In a recent article in slate.com, author Jessica Olien states that “Loneliness is a serious health risk. Studies of elderly people and social isolation concluded that those without adequate social interaction were twice as likely to die prematurely.”
“The increased mortality risk is comparable to that from smoking. And loneliness is about twice as dangerous as obesity.”
Even though it might seem a thing of less importance because you have many friends online, she says “All of our Internet interactions aren’t helping and may be making loneliness worse. A recent study of Facebook users found that the amount of time you spend on the social network is inversely related to how happy you feel throughout the day.”
The percentage of lonely people are rising, “Loneliness has doubled: 40 percent of adults in two recent surveys said they were lonely, up from 20 percent in the 1980s.”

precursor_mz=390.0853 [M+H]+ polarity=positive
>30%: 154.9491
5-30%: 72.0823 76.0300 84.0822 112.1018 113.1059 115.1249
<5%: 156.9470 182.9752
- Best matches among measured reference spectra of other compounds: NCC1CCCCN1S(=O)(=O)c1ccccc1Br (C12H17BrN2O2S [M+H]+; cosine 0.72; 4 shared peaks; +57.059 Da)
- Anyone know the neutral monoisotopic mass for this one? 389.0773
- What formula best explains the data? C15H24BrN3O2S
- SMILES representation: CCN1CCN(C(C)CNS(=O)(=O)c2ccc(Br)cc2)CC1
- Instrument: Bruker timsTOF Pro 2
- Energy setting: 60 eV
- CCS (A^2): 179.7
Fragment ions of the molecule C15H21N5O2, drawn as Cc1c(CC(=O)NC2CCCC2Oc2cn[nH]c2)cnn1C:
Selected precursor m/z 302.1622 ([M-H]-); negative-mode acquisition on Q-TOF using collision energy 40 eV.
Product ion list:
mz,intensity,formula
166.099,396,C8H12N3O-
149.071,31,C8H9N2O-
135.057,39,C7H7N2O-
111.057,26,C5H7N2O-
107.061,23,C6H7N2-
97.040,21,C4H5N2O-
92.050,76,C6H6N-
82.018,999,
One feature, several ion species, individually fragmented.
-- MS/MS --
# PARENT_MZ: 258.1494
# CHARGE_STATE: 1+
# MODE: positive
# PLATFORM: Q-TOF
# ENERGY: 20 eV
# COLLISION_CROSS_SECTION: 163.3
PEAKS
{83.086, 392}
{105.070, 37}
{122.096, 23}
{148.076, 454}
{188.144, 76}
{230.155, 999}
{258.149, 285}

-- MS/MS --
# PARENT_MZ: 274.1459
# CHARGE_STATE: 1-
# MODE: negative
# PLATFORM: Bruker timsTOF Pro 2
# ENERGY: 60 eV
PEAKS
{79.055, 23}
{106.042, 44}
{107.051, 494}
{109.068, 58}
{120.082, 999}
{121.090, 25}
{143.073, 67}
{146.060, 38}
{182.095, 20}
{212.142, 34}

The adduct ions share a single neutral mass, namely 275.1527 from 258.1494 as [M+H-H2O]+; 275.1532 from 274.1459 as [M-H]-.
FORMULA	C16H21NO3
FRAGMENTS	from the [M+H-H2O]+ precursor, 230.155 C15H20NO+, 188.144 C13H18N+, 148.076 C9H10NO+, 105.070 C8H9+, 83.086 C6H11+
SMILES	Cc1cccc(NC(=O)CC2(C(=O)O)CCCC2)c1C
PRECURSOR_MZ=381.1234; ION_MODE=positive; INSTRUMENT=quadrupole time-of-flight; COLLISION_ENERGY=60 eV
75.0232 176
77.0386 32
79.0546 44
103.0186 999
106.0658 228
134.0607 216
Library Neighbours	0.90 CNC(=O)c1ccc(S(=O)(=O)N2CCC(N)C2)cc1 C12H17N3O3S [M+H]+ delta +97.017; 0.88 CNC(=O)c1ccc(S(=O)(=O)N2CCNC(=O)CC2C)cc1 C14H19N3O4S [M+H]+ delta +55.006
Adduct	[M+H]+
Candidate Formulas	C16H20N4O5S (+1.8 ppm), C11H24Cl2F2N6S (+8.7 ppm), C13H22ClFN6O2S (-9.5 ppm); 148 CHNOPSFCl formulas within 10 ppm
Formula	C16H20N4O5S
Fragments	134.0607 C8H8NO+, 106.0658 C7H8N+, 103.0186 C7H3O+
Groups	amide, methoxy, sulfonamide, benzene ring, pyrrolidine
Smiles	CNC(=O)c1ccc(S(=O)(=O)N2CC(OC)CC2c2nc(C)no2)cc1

“In terms of human interactions, the number of people we know is not the best measure. In order to be socially satisfied, we don’t need all that many people. According to Cacioppo the key is in the quality, not the quantity of those people. We just need several on whom we can depend and who depend on us in return.”
“As a culture we obsess over strategies to prevent obesity. We provide resources to help people quit smoking. But I have never had a doctor ask me how much meaningful social interaction I am getting. Even if a doctor did ask, it is not as though there is a prescription for meaningful social interaction.”
So, go out and meet some friends. Now you have a medical reason to interact with people you don’t like. Think of it like medicine, it may taste bad but it is good for you maybe eventually you will like it.